Part Two of the Spey Journey - Gandalf takes Bilbo fishing

Doug is six foot six, I am five foot four. We stood in the Kankakee, he had the long fourteen foot Spey rod and I had the eleven foot switch rod. He made perfect casts like a wizard with a wand and I fumbled about like a hobbit with a stick.  

Earlier in the day I followed my GPS to locate Doug's house. I admire anyone who says, "Here's my address mate, you'll need to use your GPS to find the place." 

It was  like going to find a wizard, you know, over the river, off to the forest preserve, last house on the block, over the sleeping policeman and there you are kind of trek. No dragons, no dwarves and no trolls threatened me on my trip. Although I was nearly killed by the driver of a Chevy truck who merged without looking. I followed the voice from my phone and not the one in my head and arrived safely. 

After meeting his lovely wife I loaded my gear into his truck and we drove off to the Kankakee to work on my casting. 

"First we'll start out on the grass, then into the river." I had been visualizing my casting all week as it had been rainy and cold and my work schedule had been hectic and long. In the middle of the week, I spent an hour on the Des Plaines River and made the best use of it. 

“We’ll start on the grass mate, it’s a bit easier.” 

I never thought about casting on the grass. Where I work there is a perfect place to stand and practice. Just add a grass leader and I'd be good to go. Better than staying in for lunch, I thought. Although people would probably do what they always do and ask, “Any fish in the grass?”
Doug’s voice woke me from my daydream, 

"Ready mate?"

I stopped visualizing and picked up the rod.  "Single Spey, let's see it." 

I made the cast and it was awful.  "What was that?"

"Spey Fart."

"Do it again."


"Cast Van Dorn, cast." 

I slowly pulled the rod up, then accelerated the rod back in an arc, bringing the anchor point close, made the D-loop and fired the rod forward. 

And then I heard it, "Easy mate, easy mate, this is Spey casting, effortless power, but otherwise, good job, good job, now make ten more and we'll go onto the other casts."

I wondered how much I'd remember. For the next hour we worked on the Snap-T, the circle Spey, Double Spey and slowing my casting down. I remembered at least a couple of the names, as I'd spent the entire week reading Simon Gaeworth's book on singlehanded Spey casting. 

If you have a good memory, Spey casting has a lot to challenge you. If you have my memory, you’ll need tattoos on your forearms. 

"Let's wader up and get into the water."


I finished lacing up my boots, grabbed my rod and headed into the water. 

"Easy mate, just to your knees, no need to get up to your wedding tackle."

"Wedding tackle? Oh - Wedding tackle."

So I stopped with the water at my knees.

"Cast to the island over there." 

So I did.

"Spey cast Van Dorn, two handed, not single handed."

"Water must've erased my memory." 

"Cast again." 

I liked casting on the grass, the anchor stops on the grass, it doesn't move downstream on you. You can clearly see where the fly and fly line are and you can wait as long as you want before making that forward cast. 

"Now face the island and make a cast, two handed please." 

Good instructors are polite, with a touch of sarcasm. Mean ones shoot over your head with automatic firearms and real bullets. Doug doesn't own any automatics, at least if he did, I didn't see them come out in the next three hours.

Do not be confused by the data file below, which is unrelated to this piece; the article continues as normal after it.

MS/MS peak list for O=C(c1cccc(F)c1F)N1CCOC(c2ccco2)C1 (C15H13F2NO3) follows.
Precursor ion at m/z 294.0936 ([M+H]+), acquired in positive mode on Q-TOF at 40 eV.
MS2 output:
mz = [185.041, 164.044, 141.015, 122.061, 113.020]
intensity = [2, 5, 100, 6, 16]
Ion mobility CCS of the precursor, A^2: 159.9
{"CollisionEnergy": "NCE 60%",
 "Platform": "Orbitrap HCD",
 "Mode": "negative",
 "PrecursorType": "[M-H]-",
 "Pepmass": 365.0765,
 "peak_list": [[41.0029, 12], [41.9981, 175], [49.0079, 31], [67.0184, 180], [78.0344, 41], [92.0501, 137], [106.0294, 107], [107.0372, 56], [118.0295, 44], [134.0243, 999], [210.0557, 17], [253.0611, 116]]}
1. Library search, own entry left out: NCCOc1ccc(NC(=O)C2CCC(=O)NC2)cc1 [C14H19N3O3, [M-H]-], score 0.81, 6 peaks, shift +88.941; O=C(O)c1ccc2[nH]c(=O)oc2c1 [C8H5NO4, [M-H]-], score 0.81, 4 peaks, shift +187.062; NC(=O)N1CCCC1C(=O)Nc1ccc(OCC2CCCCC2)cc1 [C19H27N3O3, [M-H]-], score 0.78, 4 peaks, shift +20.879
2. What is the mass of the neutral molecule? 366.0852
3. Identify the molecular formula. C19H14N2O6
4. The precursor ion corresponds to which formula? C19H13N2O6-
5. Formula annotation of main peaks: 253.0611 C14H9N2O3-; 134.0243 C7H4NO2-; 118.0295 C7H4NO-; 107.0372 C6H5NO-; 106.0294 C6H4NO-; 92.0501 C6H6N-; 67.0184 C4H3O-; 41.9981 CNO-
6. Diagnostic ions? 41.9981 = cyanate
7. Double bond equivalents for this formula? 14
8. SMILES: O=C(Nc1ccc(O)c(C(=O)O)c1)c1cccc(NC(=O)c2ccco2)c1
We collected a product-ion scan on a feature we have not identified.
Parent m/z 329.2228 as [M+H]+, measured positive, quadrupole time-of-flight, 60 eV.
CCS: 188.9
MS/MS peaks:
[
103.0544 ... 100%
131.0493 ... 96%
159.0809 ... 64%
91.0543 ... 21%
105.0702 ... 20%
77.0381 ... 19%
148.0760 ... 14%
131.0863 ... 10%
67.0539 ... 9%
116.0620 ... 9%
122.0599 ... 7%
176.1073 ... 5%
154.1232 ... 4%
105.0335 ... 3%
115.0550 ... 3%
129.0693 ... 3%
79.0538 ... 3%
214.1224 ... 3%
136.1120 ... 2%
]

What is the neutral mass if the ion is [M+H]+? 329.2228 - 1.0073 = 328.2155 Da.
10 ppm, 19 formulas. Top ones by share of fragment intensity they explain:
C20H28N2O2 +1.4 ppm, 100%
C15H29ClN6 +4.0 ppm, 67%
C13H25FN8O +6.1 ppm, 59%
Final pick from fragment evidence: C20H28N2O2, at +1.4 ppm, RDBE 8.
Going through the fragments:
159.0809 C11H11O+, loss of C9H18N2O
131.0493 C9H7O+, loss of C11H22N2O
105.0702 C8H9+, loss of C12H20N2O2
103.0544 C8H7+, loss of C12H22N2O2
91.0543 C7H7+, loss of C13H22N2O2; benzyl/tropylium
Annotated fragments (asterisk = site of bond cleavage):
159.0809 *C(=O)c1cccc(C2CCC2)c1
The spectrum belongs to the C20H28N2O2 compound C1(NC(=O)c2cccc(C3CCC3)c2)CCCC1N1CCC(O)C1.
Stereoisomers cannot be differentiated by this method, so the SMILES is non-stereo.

I was better this time around and I heard a lot more, "Good job mate, good job, much better, now slow down, work on keeping your rod tip low."

Then I heard what I've been waiting for, "Let's go fishing mate." 

I was thinking, "I get a real fly, no fluffie, a fly with a hook! Look out fish, here I come!” 

And so it began, Gandalf the Wizard leading Bilbo the hobbit out into the river in search of bass. 

The words, "it isn’t deep mate," have a different meaning when the person you're fishing with is about sixteen inches taller than you are. Making a cast with both elbows in the water isn't covered in any DVD that I'm aware of. Or if there is one called, “Casting for short people,” I checked but there isn’t a you-tube video either. 

It was a good day for practice casting. Doug and I waded across the Kankakee and back and got into his truck to go try another spot. We went to Momence, drove over the bridge and took a short walk upstream. A bar was located not far from where we’d get out of the water. I thought, “Ah hah, the teacher knows how to get the best out of the student, no carrot and stick here.” 

"Easy mate, the water is shallower over here." 

Shallow water is a relative term to tall people. Up to your armpits isn't. 

We walked up and across the Kankakee past where an old dam used to be. The fish were cooperating and I got to celebrate catching my first fish on a Spey rod with a proper Spey cast. The next one came on a one handed cast. I caught a few fish and Doug made lovely Spey casts. 

"What d'ya think mate?"

"I think my arms are tired."

"You're moving along alright." 

"Yep, but I'm still about a hundred hours of casting or more, which is quite a way to go till I'm ready for the conclave."

"You want to keep going?"

"Sure, Bilbo had to make the trek to the mountain."

"We'll meet in two weeks mate till then I want you to practice going from low to high and making a proper D-Loop before you make that forward cast and slow down."

I drove from his house listening to my GPS. The ride home was without event. I read more of Simon Gawesworth's book, tried to memorize the movements of Andy Murray and tied up a grass leader to try out on my lunch hour. 

There is much work to do and it seems to me, that on this climb to the mountain, all I’ve done is pack the tent. 


Stuart Van Dorn